As I have shared with you before, during early December, in Guatemala people begin putting up their Nacimientos (Nativity Scenes); a tradition that was brought to Guatemala by Santo Hermano Pedro de Betancourt and then spread to the rest of American continent.
One important aspect of nacimientos is that baby Jesus is missing from the scene since his actual birthday is on December 25th. In the mean time, María and José begin asking posada, the quest of shelter; these celebrations are known in Guatemala as Posadas.
For the December issue of Revue Magazine, one of my photographs of Nacimientos was chosen for the cover from the other photographs available. I made a series of photographs from this Nacimiento which depicts Mayan people from Sololá a few years ago. I never knew who the creators of these Nativity scenes were, but I found the pieces so original and creative. Yesterday, however, by pure chance I walked by booth that had similar Nacimiento motifs and since I had just picked up the latest issue of Revue Magazine I decided to show it to the young man tending the stand. Without a hesitation he grabbed it and yelled, “Look mom, our Nacimiento is famous now!” to the lady sitting on the next booth. I asked how he recognized this nacimiento as his, well because of the paint style and because nobody else makes this kind of Nativity scenes. Of course, now I have many more styles as you can see here. We make our Nacimiento pieces from clay, we then bake them and published them and finally we paint them by hand to represent the different clothing worn by the Maya people of the highlands. This artisan and his family live in Santa Inéz, the village just outside Antigua Guatemala as you enter the town on the road that takes you to Guatemala City.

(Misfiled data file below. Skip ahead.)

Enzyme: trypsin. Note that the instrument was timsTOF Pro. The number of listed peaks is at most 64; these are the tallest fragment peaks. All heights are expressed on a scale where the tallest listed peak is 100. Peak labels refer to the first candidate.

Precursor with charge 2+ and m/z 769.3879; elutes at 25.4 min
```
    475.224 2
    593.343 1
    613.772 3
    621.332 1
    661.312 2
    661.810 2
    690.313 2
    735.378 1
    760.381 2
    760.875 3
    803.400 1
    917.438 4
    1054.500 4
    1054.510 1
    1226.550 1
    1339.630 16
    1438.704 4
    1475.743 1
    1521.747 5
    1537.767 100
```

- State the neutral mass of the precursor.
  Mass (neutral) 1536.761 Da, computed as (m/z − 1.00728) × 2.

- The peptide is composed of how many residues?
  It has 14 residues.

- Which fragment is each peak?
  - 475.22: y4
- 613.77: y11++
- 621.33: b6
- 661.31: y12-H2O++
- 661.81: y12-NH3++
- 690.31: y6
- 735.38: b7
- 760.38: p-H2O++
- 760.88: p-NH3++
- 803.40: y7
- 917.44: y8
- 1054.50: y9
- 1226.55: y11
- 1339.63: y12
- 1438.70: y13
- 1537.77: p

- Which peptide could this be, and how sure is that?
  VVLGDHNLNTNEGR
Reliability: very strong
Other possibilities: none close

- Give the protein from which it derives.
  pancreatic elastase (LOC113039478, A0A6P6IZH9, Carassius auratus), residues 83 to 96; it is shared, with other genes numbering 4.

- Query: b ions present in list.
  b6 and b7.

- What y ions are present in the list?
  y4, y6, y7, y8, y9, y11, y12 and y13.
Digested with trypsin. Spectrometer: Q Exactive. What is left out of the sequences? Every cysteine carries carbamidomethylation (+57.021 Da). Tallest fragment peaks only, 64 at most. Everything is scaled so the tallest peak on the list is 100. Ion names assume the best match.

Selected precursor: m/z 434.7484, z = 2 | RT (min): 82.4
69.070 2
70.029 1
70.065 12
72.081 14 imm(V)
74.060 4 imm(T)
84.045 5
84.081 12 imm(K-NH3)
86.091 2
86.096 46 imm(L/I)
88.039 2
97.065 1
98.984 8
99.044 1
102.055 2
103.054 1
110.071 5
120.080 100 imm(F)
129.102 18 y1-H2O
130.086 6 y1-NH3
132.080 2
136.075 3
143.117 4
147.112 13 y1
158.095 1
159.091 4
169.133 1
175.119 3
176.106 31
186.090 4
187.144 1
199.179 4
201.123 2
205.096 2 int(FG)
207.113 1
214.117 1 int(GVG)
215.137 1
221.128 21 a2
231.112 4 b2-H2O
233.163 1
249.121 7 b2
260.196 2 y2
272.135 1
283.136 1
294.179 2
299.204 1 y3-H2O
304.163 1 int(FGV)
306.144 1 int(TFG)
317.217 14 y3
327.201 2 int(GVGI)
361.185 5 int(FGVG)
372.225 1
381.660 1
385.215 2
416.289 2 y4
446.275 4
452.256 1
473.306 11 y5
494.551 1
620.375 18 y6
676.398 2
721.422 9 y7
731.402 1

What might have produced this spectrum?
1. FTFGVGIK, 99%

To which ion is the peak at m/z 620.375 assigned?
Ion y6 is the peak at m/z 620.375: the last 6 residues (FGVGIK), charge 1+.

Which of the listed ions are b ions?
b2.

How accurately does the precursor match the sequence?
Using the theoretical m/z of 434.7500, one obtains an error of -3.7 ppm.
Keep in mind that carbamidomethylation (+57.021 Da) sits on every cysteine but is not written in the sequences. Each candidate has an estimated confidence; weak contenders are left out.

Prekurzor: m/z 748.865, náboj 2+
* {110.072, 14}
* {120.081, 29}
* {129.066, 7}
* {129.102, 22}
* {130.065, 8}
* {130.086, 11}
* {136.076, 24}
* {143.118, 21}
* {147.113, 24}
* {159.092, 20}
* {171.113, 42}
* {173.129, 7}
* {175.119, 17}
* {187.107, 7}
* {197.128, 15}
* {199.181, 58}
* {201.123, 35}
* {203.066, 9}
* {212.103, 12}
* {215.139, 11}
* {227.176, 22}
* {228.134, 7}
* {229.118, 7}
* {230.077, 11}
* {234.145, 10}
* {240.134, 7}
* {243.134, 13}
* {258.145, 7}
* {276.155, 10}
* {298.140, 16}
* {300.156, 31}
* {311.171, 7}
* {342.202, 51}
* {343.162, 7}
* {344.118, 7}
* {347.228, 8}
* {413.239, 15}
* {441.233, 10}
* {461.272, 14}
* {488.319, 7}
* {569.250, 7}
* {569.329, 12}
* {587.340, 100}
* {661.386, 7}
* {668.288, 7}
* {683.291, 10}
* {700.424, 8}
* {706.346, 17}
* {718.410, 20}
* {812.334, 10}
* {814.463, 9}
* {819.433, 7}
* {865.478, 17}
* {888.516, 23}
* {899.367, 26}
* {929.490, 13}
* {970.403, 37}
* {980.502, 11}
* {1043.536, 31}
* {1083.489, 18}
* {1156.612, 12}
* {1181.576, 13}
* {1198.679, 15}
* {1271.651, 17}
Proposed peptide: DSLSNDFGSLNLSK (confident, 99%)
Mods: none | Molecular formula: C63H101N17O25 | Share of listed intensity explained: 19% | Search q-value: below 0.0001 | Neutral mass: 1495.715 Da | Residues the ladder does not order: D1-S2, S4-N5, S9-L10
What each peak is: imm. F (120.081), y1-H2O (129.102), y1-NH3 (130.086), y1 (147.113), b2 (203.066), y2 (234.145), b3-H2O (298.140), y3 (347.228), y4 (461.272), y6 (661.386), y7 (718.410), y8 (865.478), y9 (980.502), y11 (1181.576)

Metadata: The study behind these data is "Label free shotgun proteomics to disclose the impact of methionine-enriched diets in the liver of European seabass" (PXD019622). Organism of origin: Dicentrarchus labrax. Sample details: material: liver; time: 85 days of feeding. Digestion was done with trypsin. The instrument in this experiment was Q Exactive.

That’s the story behind the cover and today’s picture. I hope you like the story behind the scenes.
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